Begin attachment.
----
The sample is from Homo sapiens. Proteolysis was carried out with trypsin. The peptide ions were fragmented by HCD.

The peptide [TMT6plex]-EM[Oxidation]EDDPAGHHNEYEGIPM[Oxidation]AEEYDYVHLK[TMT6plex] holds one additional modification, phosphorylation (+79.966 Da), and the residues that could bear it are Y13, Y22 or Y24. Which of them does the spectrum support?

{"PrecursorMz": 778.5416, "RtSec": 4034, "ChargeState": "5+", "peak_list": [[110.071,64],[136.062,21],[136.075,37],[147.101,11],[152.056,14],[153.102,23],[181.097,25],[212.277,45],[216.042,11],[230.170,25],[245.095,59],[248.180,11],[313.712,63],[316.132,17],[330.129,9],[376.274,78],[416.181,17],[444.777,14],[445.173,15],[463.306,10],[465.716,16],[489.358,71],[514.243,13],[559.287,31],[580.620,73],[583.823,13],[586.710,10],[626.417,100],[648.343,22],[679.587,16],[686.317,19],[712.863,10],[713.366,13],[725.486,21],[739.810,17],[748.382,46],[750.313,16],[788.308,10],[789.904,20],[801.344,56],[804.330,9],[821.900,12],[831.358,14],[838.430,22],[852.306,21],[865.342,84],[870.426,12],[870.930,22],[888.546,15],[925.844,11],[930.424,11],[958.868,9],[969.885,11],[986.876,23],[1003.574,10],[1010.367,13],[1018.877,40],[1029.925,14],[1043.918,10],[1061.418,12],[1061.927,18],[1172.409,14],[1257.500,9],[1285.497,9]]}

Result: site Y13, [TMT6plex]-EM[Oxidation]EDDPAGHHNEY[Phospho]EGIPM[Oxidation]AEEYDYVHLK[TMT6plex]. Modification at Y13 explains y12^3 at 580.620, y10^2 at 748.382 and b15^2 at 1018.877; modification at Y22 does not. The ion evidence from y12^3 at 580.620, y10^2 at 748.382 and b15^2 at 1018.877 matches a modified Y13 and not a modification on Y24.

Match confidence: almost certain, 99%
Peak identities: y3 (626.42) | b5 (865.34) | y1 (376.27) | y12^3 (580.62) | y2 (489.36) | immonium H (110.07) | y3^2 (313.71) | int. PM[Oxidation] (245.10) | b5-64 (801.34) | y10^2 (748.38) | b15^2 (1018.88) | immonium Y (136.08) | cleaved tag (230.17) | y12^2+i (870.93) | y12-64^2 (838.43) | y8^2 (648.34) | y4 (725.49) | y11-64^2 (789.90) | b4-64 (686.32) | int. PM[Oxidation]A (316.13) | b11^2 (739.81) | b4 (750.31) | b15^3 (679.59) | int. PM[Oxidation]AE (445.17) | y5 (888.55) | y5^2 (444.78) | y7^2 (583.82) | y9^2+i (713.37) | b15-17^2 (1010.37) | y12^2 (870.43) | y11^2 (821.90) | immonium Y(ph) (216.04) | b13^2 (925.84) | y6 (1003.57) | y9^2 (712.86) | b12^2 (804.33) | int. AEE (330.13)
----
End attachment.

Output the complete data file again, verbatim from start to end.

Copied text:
The sample is from Homo sapiens. Proteolysis was carried out with trypsin. The peptide ions were fragmented by HCD.

The peptide [TMT6plex]-EM[Oxidation]EDDPAGHHNEYEGIPM[Oxidation]AEEYDYVHLK[TMT6plex] holds one additional modification, phosphorylation (+79.966 Da), and the residues that could bear it are Y13, Y22 or Y24. Which of them does the spectrum support?

{"PrecursorMz": 778.5416, "RtSec": 4034, "ChargeState": "5+", "peak_list": [[110.071,64],[136.062,21],[136.075,37],[147.101,11],[152.056,14],[153.102,23],[181.097,25],[212.277,45],[216.042,11],[230.170,25],[245.095,59],[248.180,11],[313.712,63],[316.132,17],[330.129,9],[376.274,78],[416.181,17],[444.777,14],[445.173,15],[463.306,10],[465.716,16],[489.358,71],[514.243,13],[559.287,31],[580.620,73],[583.823,13],[586.710,10],[626.417,100],[648.343,22],[679.587,16],[686.317,19],[712.863,10],[713.366,13],[725.486,21],[739.810,17],[748.382,46],[750.313,16],[788.308,10],[789.904,20],[801.344,56],[804.330,9],[821.900,12],[831.358,14],[838.430,22],[852.306,21],[865.342,84],[870.426,12],[870.930,22],[888.546,15],[925.844,11],[930.424,11],[958.868,9],[969.885,11],[986.876,23],[1003.574,10],[1010.367,13],[1018.877,40],[1029.925,14],[1043.918,10],[1061.418,12],[1061.927,18],[1172.409,14],[1257.500,9],[1285.497,9]]}

Result: site Y13, [TMT6plex]-EM[Oxidation]EDDPAGHHNEY[Phospho]EGIPM[Oxidation]AEEYDYVHLK[TMT6plex]. Modification at Y13 explains y12^3 at 580.620, y10^2 at 748.382 and b15^2 at 1018.877; modification at Y22 does not. The ion evidence from y12^3 at 580.620, y10^2 at 748.382 and b15^2 at 1018.877 matches a modified Y13 and not a modification on Y24.

Match confidence: almost certain, 99%
Peak identities: y3 (626.42) | b5 (865.34) | y1 (376.27) | y12^3 (580.62) | y2 (489.36) | immonium H (110.07) | y3^2 (313.71) | int. PM[Oxidation] (245.10) | b5-64 (801.34) | y10^2 (748.38) | b15^2 (1018.88) | immonium Y (136.08) | cleaved tag (230.17) | y12^2+i (870.93) | y12-64^2 (838.43) | y8^2 (648.34) | y4 (725.49) | y11-64^2 (789.90) | b4-64 (686.32) | int. PM[Oxidation]A (316.13) | b11^2 (739.81) | b4 (750.31) | b15^3 (679.59) | int. PM[Oxidation]AE (445.17) | y5 (888.55) | y5^2 (444.78) | y7^2 (583.82) | y9^2+i (713.37) | b15-17^2 (1010.37) | y12^2 (870.43) | y11^2 (821.90) | immonium Y(ph) (216.04) | b13^2 (925.84) | y6 (1003.57) | y9^2 (712.86) | b12^2 (804.33) | int. AEE (330.13)